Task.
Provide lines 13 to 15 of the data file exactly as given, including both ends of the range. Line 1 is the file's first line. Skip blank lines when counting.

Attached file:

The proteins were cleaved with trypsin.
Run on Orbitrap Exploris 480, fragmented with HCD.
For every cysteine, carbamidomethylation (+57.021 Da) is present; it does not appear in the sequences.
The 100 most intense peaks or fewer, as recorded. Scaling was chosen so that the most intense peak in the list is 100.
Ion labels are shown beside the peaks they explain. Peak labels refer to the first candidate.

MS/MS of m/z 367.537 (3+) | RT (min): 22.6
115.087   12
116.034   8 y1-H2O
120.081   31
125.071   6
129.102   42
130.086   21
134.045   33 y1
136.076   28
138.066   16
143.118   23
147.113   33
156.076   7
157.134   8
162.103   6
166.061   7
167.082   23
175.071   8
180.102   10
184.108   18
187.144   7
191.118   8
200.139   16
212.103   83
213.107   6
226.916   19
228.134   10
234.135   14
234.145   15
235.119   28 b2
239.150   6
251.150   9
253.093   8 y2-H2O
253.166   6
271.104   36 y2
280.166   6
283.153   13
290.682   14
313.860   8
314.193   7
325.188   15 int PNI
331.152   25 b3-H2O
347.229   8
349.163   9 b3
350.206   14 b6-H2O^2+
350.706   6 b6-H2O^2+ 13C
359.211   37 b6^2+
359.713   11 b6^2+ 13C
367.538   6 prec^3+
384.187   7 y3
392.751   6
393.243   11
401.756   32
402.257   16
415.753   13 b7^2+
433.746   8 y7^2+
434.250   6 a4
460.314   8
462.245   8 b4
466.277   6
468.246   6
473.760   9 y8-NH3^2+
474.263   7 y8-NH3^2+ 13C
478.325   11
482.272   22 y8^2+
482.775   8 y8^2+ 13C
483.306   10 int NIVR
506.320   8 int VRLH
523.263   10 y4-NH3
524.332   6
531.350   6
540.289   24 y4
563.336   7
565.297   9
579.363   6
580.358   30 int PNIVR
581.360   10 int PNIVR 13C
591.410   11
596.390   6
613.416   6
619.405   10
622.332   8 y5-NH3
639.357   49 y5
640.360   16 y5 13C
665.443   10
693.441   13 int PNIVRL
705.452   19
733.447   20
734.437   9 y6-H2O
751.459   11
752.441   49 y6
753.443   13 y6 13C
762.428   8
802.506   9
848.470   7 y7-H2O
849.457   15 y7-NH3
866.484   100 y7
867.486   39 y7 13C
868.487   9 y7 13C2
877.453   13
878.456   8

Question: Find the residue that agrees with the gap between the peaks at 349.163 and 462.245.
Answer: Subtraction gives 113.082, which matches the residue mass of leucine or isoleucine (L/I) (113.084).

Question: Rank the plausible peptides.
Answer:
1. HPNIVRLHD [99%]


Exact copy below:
134.045   33 y1
136.076   28
138.066   16